‘In other words, the Koch brothers and the billionaire class want it all. They want to give Americans the “freedom” to live in poverty working for $3 or $4 an hour without healthcare, without childcare, without a pension, without the ability to send their kids to college, and without any hope that their children will have a higher standard of living than they do.

    ‘And they understand that the major obstacle standing in the way of their extreme, right-wing agenda is the trade union movement. That’s why they have fought so hard to eliminate unions in Wisconsin, Indiana, Ohio, Michigan, and all over this country by ending collective bargaining rights.

    ‘And, that’s why I believe that we need to create a political revolution in this country of millions of workers, veterans, the elderly, the disabled, people of colour standing together and telling the billionaire class that enough is enough! Your greed is destroying this country. You cannot have it all! You cannot continue to get tax breaks while children in this country are going hungry. This country belongs to all of us, not just to a handful of millionaires and billionaires’.

    Sen. Sanders is correct. For the Koch brothers to be defeated, unions are going to have to use their power. Unions don’t have the money to match the Kochs, but they have something more important. Union members are some of the best organisers in the country. The Kochs have the dollars, but unions have millions of members, and supporters and industrial and political power.

    The Kochs and other right-wing billionaires were routed in 2012 because regular Americans went to the polls and voted. The ‘political revolution’ that Bernie Sanders is leading is a movement of the people. Sanders has not only tapped into the anger of ordinary American. Sanders is giving them an avenue for action, and the action that the Koch brothers fear the most is millions of Americans coming out to vote on Election Day.

    However this will not be enough. The American workers require not just a political revolution – they require a social revolution where the bosses and bankers are expropriated and a planned socialist economy brought in to replace the anarchy of capitalist production.


  2. Over the weekend, another positive poll came out for our campaign — one that showed us within single digits of Hillary Clinton in Iowa for the first time.

    I want you to read this note I received from a supporter last week. It speaks to some of the reasons we are doing so well in Iowa, New Hampshire, and states across the country:

    “I am unemployed. I am uninsured. I am a recent college graduate who graduated with a 3.75 GPA. I am going through a difficult divorce and I have $27 dollars in my bank account. I donated 10 of my remaining 27 dollars because I believe if Bernie is elected I will not have days like this. Days where I stress about where my next meal will come from. Days where I cannot go look for a job because I do not have the gas money to pound the pavement. Days where I cry when thinking about the unpaid medical bills and student loans in my name. I believe things will change. I am making an investment in a person I believe in with the hope that he will change my homeland for the better.”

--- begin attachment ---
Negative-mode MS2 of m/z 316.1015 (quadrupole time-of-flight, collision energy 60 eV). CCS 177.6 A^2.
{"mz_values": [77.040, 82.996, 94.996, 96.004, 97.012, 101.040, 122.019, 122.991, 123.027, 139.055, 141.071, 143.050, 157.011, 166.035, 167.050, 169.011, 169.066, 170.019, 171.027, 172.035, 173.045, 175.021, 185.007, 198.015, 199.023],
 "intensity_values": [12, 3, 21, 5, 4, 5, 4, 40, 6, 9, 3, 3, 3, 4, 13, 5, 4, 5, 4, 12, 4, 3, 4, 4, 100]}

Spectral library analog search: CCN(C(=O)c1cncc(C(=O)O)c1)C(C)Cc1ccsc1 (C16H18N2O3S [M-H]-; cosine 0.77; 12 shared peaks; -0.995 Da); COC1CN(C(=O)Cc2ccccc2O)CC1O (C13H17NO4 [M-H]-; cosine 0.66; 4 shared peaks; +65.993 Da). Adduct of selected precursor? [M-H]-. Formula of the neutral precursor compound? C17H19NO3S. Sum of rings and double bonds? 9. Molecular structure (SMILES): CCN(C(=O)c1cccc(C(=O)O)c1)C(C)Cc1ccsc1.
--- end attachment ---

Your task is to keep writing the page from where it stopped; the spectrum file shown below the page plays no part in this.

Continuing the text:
Our campaign is doing so well because we are telling the truth about the reality of American life today. We are talking about a reality in which most of the new wealth and income in this country are going to the top one percent while working families are struggling more than at any point since the Great Depression.

    Our success is also because over 400,000 people have contributed to this campaign, even though some, like the author of the note I shared, can hardly afford it. Through our campaign, the American people are finally telling the billionaire class: “ENOUGH is ENOUGH, this great nation and its government belong to all of the people, not just a wealthy few.”

    But we still have a long way to go. …

    Here are two more stories I received from campaign contributors last week. I want you to read them — they are important:

    “I lost my job in 2012 and my house in 2015. I am currently unemployed and looking for work. I don’t have a lot of money and barely surviving on food stamps. Despite all of that, I am compelled to donate because I feel that Bernie Sanders will help bring America back to the middle class. A small donation now in exchange for a better future is a no-brainer. The inequality gap must be fixed!”


    “I am broke. I was a proud union electrician. I have never donated money to a politician before however, as broke as I am, I trust Bernie and want to say that I am a part of this revolution. God bless him!”

    When we started this campaign, the word “fringe” was tossed around a few times. No one is using that word any more.

    Every day, thousands of people are joining our political revolution. It’s why we are leading in New Hampshire, within single digits in Iowa, and closing the gap nationally with each passing day. If we continue to stand together, we’re going to win.